Lord’s may be best known to South Africans as the ‘home of cricket’, but on Monday, SA archer Karen Hultzer will be looking to leave her own mark on the famous ground when she lines up for the 1/32 eliminations.
Rob Peters spoke to Karen before she left for London last week.
Rob Peters (RP): I believe you only started archery at 41? What got you into the sport?
Karen Hultzer (KH): I was looking for something to satisfy my competitive nature for some time, and after many years of driving past the archery range my curiosity eventually got the better of me and I decided to give it a try. I loved it!
RP: It’s been a rapid rise considering how short a time you have been involved – you must be a natural!
KH: Well, I'm not sure about a natural. Yes I believe I have the skills and aptitude to make me a good archer, but it takes a lot of hard work to put that to good use.
RP: How does qualification work as far as the Olympics is concerned?
KH: The criteria internationally are different to Sascoc’s qualifications. Internationally you firstly must have shot a particular score (FITA 144 arrows with a score of 1230 or 600 in an Olympic round which is 72 arrows) then you have to procure a slot at one of the various tournaments. The first would be at the World Champs in the year before the Olympics. Here, 24 individual slots are up for grabs. Then there are several continental qualifiers. Two slots were offered at the African Continentals in Morocco this year. After that there are a few qualifiers where archers can gain one of the remaining slots of the 64 that are made available. Once the slot is procured, you have to have the approval of your NOC (National Olympic Committee). Ours set standards a bit higher than the international ones so it was quite a battle to qualify.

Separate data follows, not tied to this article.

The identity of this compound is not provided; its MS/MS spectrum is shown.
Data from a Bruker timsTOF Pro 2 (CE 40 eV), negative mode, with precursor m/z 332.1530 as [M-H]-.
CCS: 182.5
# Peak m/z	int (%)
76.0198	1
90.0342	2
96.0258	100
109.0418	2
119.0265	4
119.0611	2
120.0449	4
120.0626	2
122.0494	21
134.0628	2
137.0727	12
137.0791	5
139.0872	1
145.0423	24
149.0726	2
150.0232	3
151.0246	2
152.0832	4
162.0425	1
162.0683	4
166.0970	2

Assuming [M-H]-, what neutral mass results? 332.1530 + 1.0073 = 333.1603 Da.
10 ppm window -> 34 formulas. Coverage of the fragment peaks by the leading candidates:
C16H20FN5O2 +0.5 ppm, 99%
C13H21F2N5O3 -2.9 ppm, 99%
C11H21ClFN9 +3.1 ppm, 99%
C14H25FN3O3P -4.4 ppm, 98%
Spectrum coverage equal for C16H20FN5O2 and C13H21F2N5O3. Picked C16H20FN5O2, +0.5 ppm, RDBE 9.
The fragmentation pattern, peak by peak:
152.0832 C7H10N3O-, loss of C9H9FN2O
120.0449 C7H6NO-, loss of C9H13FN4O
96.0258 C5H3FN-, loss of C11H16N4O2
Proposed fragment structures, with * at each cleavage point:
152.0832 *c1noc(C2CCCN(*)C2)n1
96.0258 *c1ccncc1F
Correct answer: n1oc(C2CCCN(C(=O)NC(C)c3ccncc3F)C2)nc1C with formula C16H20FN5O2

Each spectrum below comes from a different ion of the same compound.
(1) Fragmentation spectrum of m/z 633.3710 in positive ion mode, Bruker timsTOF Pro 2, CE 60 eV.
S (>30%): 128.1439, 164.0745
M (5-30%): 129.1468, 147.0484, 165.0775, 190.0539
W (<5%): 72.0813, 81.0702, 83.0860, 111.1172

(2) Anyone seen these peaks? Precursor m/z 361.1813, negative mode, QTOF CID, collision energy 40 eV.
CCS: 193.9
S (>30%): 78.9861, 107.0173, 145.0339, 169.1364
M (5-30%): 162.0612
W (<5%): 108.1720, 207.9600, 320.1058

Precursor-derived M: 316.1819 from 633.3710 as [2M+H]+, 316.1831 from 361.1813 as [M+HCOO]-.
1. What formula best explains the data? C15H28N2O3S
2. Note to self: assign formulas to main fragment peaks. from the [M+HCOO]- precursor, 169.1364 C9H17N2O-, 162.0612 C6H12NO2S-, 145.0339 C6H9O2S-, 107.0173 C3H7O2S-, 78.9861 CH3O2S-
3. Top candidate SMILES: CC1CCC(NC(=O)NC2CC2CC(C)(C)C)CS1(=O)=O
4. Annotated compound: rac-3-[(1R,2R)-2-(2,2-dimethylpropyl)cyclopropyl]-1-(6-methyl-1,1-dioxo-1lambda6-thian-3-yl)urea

RP: Apart from being out on the range, what kind of training do you need to put in?
KH: I try to get to the gym at least 4 times a week for aerobic exercise. I do mental training daily as well as quite a lot of technical work such as bow tuning and arrow re-fletching
RP: What are your expectations at the Olympics?
KH: I wish to shoot the best arrows I can and at the least, shoot my average, and enjoy standing on the Lords Cricket pitch in SA colours.
RP: There are a fair amount of stereotypes attached to archery (Robin Hood, William Tell and the apple), but the sport is far more than a simple bow and arrow isn’t it?
KH: Over and above the basics, one has a sight, a stabilizer system and dampeners to suppress the vibration. Then you also have to match the arrows and the pressure button to both your draw length and the weight of the bow.
So yes, it can be quite technical especially in tuning the bow to the arrows, but it still comes down to you and the bow.
RP: Having said that… could you shoot an apple of somebody’s head?
KH: I'm sure I can at close distance, but I would be very hesitant to take a chance
RP: The bows themselves look pretty high-tech. What is the cost of equipment?
KH: One gets a bow to suit ones strength and pocket. For an entry level bow and a few arrows you could get away with under R2000 with no frills, but one can hire bows from the clubs when you are starting the sport.
RP: How big is archery in SA?
KH: If one looks at all the disciplines in the sport it is growing, especially now that there has been a tightening up of the firearms licences and the hunters are moving over to bow hunting. This has certainly brought in more interest in compound target shooting. But unfortunately recurve archery, which is the only Olympic discipline in archery is struggling
RP: There is very little coverage of archery in SA – has it been difficult getting sponsors, media etc?
KH: Unfortunately that is very true. When I first qualified we sent most of the media a neat package about my achievements, but hardly any took it up. Obviously without media one struggles to get sponsors and thus struggles to get good coaching and experience and development is slow.
RP: What are your goals after London 2012?
KH: I would like to work towards going to the Rio Olympics with a full team in 2016. In the four years leading up to that, I would like to build up a career in coaching, as I think that sport is one of the ways to build our country, and I would like to be part of that.
- Karen will be competing today at 9.26am at Lord’s.